-On a lightly flour surface, dump the dough out, knead it once or twice and press it into a 1 inch thick rectangle with your hands. (If it too sticky to do this just sprinkle it with a little more flour).
-Cut the dough into nine squares or cut each square into two triangles. (It helps if you put a little flour on the knife so it doesn’t stick.)
-Brush the top of each scone with a little milk if you want to sprinkle with turbinado sugar.
-Place the scones an inch apart on a baking sheet lined with parchment paper, and bake in 400 degree oven for 15 to 20 minutes or until they start browning on the edges.

NOTE: You can freeze the scones before you bake them, then bake them as you need them. If freezing, place baking sheet in the freezer after you shape the scones for at least one hour or until the scones are hard and frozen. Place the scones in a freezer bag until ready to bake. Defrost in the refrigerator on a parchment-lined baking sheet for a few hours then bake.

1 1/4 cups fresh cranberries, chopped coarse (approx. in quarters) mixed with 2 tbs. sugar (or you can use dried cranberries, but don’t add sugar to them) and orange zest.

1 cup fresh or frozen blueberries, raspberries, blackberries, or a combination. (I like lime zest with the blueberries and the blackberries.)

*If you don't normally buy 2% milk, I've also used 1/2 cup heavy cream with 1/2 cup skim milk.
**I've tried both, both were delicious, but I have a slight preference for the agave. But this bit of information (found on might be useful if you are deciding which to buy: "While the sweetness of agave and maple [syrup] is comparable (and agave's caloric count is higher), agave still has the lower glycemic index (between 11 and 30). The most daunting property of maple syrup may be its price. Because it takes approximately 40 gallons of raw maple sap to produce a single gallon of finished syrup, the cost of pure maple syrup can be easily twice that of agave syrup, making it prohibitively priced for regular use." So if you're on a budget buy agave.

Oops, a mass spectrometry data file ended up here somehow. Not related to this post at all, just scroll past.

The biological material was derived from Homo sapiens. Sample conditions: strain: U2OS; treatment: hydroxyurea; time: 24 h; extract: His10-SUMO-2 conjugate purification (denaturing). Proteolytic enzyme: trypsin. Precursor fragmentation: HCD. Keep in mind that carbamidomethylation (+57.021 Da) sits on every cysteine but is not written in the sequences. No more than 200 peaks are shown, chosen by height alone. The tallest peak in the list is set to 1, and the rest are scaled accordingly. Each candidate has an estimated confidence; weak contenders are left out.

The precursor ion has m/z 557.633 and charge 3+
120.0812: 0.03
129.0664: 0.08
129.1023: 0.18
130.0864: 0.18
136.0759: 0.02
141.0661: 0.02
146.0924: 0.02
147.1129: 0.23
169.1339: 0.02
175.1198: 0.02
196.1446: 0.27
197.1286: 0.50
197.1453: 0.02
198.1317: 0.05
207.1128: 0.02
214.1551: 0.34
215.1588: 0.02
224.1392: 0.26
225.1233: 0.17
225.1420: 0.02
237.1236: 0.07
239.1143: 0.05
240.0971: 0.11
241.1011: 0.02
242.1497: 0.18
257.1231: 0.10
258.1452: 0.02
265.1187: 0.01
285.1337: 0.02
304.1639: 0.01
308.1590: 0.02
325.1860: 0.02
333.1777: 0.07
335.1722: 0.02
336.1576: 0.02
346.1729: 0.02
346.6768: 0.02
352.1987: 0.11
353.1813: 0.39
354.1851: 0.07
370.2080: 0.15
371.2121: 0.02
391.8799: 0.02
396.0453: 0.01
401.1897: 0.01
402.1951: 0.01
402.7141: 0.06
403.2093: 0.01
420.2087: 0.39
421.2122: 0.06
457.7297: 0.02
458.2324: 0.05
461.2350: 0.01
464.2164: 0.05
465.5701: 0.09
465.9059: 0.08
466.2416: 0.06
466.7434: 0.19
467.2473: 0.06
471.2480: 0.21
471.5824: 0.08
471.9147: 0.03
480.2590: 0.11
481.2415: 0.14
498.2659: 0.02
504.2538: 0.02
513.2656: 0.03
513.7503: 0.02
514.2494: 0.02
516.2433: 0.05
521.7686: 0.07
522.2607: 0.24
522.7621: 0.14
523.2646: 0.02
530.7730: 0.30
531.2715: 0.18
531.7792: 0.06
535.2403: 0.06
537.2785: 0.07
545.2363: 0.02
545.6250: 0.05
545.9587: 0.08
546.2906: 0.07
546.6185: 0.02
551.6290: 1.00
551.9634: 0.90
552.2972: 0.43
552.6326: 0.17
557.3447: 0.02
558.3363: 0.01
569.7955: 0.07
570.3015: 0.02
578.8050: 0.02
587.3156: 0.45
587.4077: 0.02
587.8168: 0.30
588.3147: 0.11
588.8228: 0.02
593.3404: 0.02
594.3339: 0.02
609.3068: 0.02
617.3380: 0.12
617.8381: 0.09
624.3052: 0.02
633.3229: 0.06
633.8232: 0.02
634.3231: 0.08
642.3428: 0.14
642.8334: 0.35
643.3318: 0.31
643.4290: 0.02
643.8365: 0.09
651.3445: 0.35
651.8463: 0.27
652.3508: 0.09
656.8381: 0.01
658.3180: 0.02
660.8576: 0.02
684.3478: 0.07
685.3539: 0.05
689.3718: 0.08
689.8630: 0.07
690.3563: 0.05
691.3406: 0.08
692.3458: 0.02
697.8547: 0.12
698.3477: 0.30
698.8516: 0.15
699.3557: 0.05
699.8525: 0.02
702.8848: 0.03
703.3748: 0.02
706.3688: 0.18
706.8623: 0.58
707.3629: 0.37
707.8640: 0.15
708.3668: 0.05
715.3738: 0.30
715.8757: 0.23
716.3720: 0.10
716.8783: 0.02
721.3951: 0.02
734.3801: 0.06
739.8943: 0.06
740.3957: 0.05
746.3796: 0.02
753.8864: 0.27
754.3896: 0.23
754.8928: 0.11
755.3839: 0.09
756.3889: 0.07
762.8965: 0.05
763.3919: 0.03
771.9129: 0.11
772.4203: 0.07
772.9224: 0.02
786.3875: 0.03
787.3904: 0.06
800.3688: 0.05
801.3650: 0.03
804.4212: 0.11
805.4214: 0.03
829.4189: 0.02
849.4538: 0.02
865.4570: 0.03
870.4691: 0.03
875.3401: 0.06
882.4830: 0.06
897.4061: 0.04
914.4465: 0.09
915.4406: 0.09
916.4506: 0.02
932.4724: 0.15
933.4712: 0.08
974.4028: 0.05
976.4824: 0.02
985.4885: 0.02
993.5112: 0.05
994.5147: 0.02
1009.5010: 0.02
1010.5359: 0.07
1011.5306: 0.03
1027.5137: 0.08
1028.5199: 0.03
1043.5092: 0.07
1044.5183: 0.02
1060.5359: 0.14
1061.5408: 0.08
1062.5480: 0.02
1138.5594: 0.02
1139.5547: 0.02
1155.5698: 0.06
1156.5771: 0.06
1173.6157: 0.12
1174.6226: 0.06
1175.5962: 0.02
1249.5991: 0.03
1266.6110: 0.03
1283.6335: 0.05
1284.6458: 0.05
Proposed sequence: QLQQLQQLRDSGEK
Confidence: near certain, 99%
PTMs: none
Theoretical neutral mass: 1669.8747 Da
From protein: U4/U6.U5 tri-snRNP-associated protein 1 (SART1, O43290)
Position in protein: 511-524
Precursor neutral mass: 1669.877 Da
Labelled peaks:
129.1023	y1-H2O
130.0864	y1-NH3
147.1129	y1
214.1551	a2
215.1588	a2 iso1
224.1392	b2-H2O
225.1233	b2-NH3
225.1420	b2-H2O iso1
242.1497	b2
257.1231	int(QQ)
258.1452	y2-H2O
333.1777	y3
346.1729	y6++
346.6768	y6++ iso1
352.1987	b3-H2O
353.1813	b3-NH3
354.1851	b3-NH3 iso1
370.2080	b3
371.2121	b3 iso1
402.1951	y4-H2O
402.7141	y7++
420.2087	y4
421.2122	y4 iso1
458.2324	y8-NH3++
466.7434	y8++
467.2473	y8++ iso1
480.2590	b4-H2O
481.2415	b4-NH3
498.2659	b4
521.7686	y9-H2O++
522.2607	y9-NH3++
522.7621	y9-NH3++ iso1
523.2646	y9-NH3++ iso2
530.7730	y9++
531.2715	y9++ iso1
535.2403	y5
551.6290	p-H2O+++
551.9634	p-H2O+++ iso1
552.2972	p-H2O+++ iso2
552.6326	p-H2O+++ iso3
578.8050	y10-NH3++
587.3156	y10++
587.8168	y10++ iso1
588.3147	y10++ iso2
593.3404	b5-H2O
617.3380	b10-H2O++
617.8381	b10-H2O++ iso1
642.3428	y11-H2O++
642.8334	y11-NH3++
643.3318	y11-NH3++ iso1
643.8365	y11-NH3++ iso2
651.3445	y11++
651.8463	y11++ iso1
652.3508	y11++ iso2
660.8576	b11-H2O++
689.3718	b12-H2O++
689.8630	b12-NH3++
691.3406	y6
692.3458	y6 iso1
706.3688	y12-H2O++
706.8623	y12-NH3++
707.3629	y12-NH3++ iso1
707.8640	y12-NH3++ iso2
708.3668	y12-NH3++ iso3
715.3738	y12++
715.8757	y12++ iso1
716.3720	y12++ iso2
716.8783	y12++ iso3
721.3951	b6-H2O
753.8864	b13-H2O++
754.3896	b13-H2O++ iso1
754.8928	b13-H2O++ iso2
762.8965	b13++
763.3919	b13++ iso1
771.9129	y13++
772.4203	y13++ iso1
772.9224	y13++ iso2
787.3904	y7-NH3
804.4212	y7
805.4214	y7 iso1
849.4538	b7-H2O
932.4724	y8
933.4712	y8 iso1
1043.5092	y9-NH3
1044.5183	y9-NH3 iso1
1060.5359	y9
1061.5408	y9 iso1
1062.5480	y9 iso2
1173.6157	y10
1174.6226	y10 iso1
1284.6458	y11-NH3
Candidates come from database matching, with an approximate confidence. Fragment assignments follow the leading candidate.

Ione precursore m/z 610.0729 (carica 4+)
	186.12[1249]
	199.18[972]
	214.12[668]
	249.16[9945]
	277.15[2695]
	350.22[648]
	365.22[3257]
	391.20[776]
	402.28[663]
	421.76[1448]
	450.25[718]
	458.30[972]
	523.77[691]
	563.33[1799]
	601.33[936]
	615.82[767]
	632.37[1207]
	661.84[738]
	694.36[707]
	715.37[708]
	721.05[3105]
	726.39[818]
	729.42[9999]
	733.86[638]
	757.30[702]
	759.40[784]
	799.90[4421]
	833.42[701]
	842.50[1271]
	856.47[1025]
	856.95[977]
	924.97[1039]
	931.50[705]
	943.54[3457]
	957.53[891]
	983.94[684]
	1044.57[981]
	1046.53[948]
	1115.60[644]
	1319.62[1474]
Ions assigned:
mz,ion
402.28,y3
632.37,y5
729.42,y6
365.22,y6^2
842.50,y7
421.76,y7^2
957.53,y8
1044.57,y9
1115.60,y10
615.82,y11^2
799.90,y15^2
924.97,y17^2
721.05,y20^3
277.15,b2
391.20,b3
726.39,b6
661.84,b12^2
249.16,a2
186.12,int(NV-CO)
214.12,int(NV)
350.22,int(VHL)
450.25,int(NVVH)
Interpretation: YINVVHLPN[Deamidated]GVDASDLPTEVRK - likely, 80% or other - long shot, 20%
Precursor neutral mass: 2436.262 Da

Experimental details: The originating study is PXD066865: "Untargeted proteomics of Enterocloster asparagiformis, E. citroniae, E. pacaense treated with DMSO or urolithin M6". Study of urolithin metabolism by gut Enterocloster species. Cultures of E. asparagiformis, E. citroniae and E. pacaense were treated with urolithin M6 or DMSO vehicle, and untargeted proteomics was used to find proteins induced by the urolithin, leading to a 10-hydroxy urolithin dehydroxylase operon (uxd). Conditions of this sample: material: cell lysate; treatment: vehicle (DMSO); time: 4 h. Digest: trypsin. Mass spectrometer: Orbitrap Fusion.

Wednesday, April 15, 2009

Polenta w/ Broccoli Rabe and Sausage

I haven't cooked a lot of, what'd'ya call em...well-balanced meals, since Nic went to Egypt. I have mainly subsisted on bean burritos, tuna pasta salad (which I should really post about one of these days), and egg salad sandwiches. But when I was picking up some baking supplies at Whole Foods tonight (for an awesome scone recipe that is coming soon!), I impulsively purchased polenta. I think I was drawn in by the description:

I love that they use "also known as" on the label. Like the polenta is an 80s rock star trying to redefine its image. They wanted to draw in the southerners with the grits, but they didn't want to ostracize the northerners. What to do? Then a crafty marketer came up with the idea to throw on the fancy European term, "polenta." It's a twofer!